On the morning of Jan. 22, 1901 the world awoke to some shocking but inevitable news: Queen Victoria, after reigning over a vast empire which included Canada for the past 64 years, was dead.
During her reign Toronto had grown from a colonial outpost of 8000 people in 1837 to an economic powerhouse of almost 500 000 by 1900.
So ingrained was Victoria in Toronto’s psyche that most found it hard if not impossible to utter the less appealing word king.
A new era was dawning and at its helm was King Edward VII, eldest son of Victoria, a man of insatiable appetites and the complete opposite in everyway from his mother. At the time of Queen Victoria’s death Toronto was shifting its core from Front and Jarvis to Bay and Queen, the site of the New City Hall.
George Gooderham, founder of the Bank of Toronto as well as builder of the famed Flatiron building at Church and Wellington, was afraid that the old Downtown core would sink into an inner-city warehouse district.
So he formed the Toronto Hotel Company and aimed to build a hotel that would be unsurpassed by any on the continent in order to keep King Street east of Yonge from becoming a depressed area.
In 1900 Gooderham purchased an entire city block on the south side of King Street, including two of Toronto’s largest and oldest shopping emporiums: the Golden Lion and Golden Griffin. They were built in the 1840s and work began immediately on the construction his new hotel.
To build the new hotel, the Toronto Hotel Company hired Henry Ives Cobb; a prominent Chicagoan architect who would build the new 6-story hotel in the then-popular beaux-arts style.
In 1901 a few months after construction had begun and without much explanation Toronto architect Edward James Lennox, who just finished his 10-year masterwork the Toronto City Hall (now Old City Hall), took over the hotel project.
He modified Cobb’s design by adding another floor to the brick middle section and another floor on top, bringing the hotel to a total of eight stories and making it then one of the tallest buildings in Toronto.
The new hotel was originally going to be named the Palace Hotel to honour Queen Victoria, but after her death George Gooderham personally wrote to the new king asking permission to re-name his venture King Edward Hotel after the new monarch.
King Edward VII graciously accepted and Gooderham set out to build a hotel that was going to rival anything the European continent had to offer and out shine any other hotel in North America.
The King Edward Hotel opened on May 11, 1903 at 6 a.m., to welcome the first paying guests.
The main entrance was through an ornate, dark-green metal porch with a canopy that was as the hotel’s opening day brochure stated, “a perfect introduction to the interiors beyond.”
The first name on the hotel register was fittingly George Gooderham, but the first real paying guest was John A. Davidson of Chicago, who had supplied the marble for the hotel and was shown to Room 459 at $2 a night.
Once inside the hotel lobby, called the Rotunda, guests were greeted to a series of spectacular rooms with names like the Louis VI Drawing Room and Queen Alexandra’s Tea Room– each one evoking a different mood amidst sumptuous surroundings. From the 2-storey atrium with its hand-laid mosaic tile floor the Rotunda was furnished with dark leather-and-wood chairs, settees, potted palms and Turkish and Persian rugs spread throughout.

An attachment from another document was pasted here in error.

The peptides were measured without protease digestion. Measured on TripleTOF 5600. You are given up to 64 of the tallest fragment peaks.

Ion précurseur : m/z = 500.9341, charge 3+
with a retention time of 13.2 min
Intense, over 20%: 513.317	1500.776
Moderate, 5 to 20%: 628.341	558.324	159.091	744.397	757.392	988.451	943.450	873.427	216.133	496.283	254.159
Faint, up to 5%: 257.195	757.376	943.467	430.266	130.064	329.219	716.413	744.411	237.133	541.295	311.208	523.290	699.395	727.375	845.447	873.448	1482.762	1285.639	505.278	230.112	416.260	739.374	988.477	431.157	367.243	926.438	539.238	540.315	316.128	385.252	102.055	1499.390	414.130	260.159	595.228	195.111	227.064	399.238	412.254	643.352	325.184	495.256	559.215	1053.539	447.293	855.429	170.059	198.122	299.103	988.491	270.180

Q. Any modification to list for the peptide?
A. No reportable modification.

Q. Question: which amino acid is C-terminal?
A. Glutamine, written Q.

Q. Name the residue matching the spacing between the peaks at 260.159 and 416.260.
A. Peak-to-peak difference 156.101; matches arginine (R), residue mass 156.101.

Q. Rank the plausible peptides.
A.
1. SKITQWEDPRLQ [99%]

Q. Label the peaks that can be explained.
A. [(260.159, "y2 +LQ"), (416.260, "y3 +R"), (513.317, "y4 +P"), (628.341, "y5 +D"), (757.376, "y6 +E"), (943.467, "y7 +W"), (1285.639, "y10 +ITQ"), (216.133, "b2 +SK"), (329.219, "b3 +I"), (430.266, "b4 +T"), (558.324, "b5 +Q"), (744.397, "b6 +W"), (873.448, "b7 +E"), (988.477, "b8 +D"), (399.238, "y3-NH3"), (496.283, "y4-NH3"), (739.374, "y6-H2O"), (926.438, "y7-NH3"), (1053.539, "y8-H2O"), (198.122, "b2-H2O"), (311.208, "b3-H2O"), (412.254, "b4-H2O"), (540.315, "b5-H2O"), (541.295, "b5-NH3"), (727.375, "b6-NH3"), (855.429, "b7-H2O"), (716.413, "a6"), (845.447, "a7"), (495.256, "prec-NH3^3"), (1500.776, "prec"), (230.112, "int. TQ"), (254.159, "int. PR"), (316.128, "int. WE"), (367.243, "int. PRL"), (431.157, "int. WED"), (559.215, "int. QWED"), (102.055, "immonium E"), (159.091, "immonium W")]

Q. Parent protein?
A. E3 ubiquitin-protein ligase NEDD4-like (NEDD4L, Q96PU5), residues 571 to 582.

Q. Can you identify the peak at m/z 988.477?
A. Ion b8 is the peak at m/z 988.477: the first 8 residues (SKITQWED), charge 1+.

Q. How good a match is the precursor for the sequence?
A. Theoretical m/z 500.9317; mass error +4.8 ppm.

In 1903 the King Edward hotel had sweeping parlours for ladies to enjoy afternoon tea and private enclaves for men to enjoy their port.
The Edwardian Age came to an end with the death of King Edward VII on May 6, 1910 but his namesake hotel went on treating its wealthy guests in the opulent Edwardian fashion. However all this was about to change.
On Tuesday Aug. 4, 1914 at 7 p.m the Globe newspaper posted on its bulletin board outside the hotel that Great Britain had declared war on Germany.
This new war was seen as a chance to expand the British Empire and make her Dominions (us) even more powerful with what was thought to be a short war with modest casualties.
But it wasn’t to be as the war lasted four long grueling years with the deaths of some 37 million people, including 25,000 young men from Toronto. The world was a different place after the Great War and the King Edward Hotel, after 10 years of unparallel success as the “axis of influence,” was going to change its ways if it was to survive.
The hotel went through a radical transformation, shedding its Edwardian elegance and stripping away its beaux-arts opulence for a sleeker “Jazz Age” look with the addition of an 18-storey tower and a then all-the-rage cafeteria in the basement. In the 1920s fashionable people were calling the venerable institution the “King Eddy” and once again the hotel became the in-spot for dining and dancing after years of war and the devastating influenza pandemic that had followed.
For the next few decades the King Eddy not only survived when so many of its contemporaries were being torn down, but it thrived, willing to change with times.
Now 110 years after its front doors first opened, the King Edward Hotel is still welcoming guests—and condo owners alike since three floors have been redeveloped for private use—ensuring another century of being the undisputed monarch of King Street.
To celebrate its 110th, the King Eddy has unveiled a permanent historic photo exhibit in the lobby showing how the hotel looked on its opening day.
Join me Wednesday May 22 at 6pm for an after-hours tour of St. Lawrence Market including a wine and cheese reception. Tickets can be reserved at www.brucebelltours.ca or by calling 647-393-8687. Also look for me on Doors Open Sunday May 26 on Market Street.